Tuesday, September 04, 2018

This used to mean more

Having a show on network television

Being on television


Having a hit song

Being an NFL team in Los Angeles

The Rose Bowl

The Polo Lounge

Airline travel

Library card

The Universal Tour

Movie premiers

Owning your own business

Being a folk singer

People Magazine


The All-Star Game

Date for the prom

Taxi cab medallion

Atlantic City

News bureaus

The World Series

Reservation at Spago’s

A first edition

An Emmy

Tickets for a Broadway show

Color TV


Job on Wall Street

Playing Vegas

Being president of the United States


Mike Barer said...

Movie Premier, Saturday Night At The Movies, Game Of The Week, Wide World Of Sports

Glenn said...

If anything, "having a date for the prom" means *too* much these days... kids stage these elaborate, expensive scenes to ask the girl to the prom (or maybe some celebrity). That's overboard for marriage proposals, let alone a high school prom.

Anonymous said...

As a librarian, I take exception. A library card never meant more than it does now. I don't know your local library, but I live in small community in Florida, and my library card gives me rapid access to the collections of over 100 libraries statewide, immediate access to over 1000 newspapers and magazines, online lessons in over 40 languages, the equivalent of a free CD every month, and... well I'm on vacation and tired of talking about work.

But the rest of it I get.

Steve Bailey said...

Being a published author. (Sorry, Ken.)

Fred Vogel said...

Great list, Ken.

Wendy M. Grossman said...

Hey, being a folksinger is the same as it ever was. It was the brief period at end 1960s - which people on the folk scene call the "folk scare" - that was anomalous.


VincentS said...

Does this mean I could actually get a reservation at Spagos?

Janet Ybarra said...

Sadly, it's a reflection of our priorities as a society having become way out of whack over the last 40 years or so.

Jabbawookie said...

And, beginning next year, particularly if you’re awarded a creative arts nomination (music score, art direction, cinematography, etc) an Academy Award. Actually the expanding to up to ten Best Pictures started, I believe, the downward spiral.

Jabbawookie said...

Ken, I would add dining out to the list. When I was a kid, McDonalds and Sizzler you only went to on special occasions.

RF Burns said...

+1 on the library card importance. I go to our county libraries every time I get a chance and check out a stack of books, have done so every place I have lived in the last 30+ years.

Frank Beans said...

How about this one: Turning 40 (sorry, everybody).

When I was younger, 40 years old meant middle-aged dignity (or so it seemed). I'm just over 40 and society still treats me like a kid. I don't know whether to feel grateful or insulted.

Anonymous said...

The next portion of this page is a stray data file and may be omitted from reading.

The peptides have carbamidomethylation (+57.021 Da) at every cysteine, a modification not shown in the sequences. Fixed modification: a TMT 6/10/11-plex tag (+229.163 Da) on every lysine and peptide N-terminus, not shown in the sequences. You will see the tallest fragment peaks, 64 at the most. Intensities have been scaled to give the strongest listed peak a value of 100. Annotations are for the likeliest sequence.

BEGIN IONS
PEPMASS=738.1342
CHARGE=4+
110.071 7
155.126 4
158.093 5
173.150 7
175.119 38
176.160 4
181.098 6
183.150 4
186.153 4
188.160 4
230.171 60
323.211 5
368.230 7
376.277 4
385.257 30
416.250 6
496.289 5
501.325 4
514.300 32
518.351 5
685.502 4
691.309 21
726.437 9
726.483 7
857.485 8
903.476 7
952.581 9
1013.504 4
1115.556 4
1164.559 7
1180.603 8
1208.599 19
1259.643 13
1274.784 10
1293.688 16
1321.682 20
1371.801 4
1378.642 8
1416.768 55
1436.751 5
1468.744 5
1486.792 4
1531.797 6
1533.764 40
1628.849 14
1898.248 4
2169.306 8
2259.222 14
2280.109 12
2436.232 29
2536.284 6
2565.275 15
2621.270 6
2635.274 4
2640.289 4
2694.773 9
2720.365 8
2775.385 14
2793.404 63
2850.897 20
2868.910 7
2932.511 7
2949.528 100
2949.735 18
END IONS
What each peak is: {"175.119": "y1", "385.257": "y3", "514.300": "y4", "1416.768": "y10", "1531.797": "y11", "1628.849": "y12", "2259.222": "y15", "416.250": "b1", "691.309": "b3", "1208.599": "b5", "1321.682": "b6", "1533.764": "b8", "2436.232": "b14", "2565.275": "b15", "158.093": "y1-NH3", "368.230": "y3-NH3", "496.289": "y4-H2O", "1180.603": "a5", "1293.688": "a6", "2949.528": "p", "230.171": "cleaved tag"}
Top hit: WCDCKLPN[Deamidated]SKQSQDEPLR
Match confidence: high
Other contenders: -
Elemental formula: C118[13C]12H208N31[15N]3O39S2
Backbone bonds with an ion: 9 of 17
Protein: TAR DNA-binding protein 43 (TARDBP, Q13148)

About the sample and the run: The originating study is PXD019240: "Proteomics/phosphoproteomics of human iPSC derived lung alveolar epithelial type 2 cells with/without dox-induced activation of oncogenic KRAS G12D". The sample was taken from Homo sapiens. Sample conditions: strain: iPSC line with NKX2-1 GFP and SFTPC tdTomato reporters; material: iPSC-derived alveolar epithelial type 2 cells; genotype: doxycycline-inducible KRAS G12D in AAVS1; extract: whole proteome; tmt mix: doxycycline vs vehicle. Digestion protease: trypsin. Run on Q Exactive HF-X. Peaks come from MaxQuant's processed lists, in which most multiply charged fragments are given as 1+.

As per usual, well done.

Will you be doing a "This used to mean less"?

I'd like to see that.



Anonymous said...


Network news anchor

The LA Times

Newspaper reporter/editor/columnist anywhere (ex NY Times or Washinton Post political writer)

The Oscars and the Emmys

Rock 'n' roll


The Kentucky Derby and the Indy 500

Being a millionaire.


Janet Ybarra said...

Thanks for adding Newspaper reporter. I can tell you, especially as a local reporter, it is many hours for not huge pay... and often it is only because of your local reporters that you know what your school board is up to or what is going on with local businesses and a lot more.

DBenson said...

I was going to say "Being Cited as an Expert", but that sort of folds into your list.

JR Smith said...

Real television show openings with music and lyrics, waiting in anticipation for a roll of film to come back so you could see your vacation pictures, a half hour network news program with just the news and no opinions, AM radio worth listening to (or even FM radio worth listening to),operator-assisted phone calls, the NBC Peacock (the following program is brought to you in living color on NBC), unwrapping a new vinyl LP...I'm old.

John Nixon said...

Thank you for writing "a date for THE prom". The word 'the' seems to have been dropped from 'the prom' for some reason and now I only hear it said as 'a date for prom', as if it was written by Tonto. Can dropping the word 'the' from 'the hospital' be far behind like they do in England?

Peter said...

Ken, if you have time, check out The Happytime Murders. It's hilarious and there's even a Zamboni joke which I'm certain is a homage to Cheers.

Buttermilk Sky said...

Smada Raj is right. We have a similar system in Georgia where I can get a book from anywhere in the state, along with DVDs, CDs, etc. Librarians rule!

therealshell said...

The TV Guide Fall Preview issue.

Janet Ybarra said...

It's great to hear physical libraries flourishing even in the the age of e readers and all digital publications.

Anonymous said...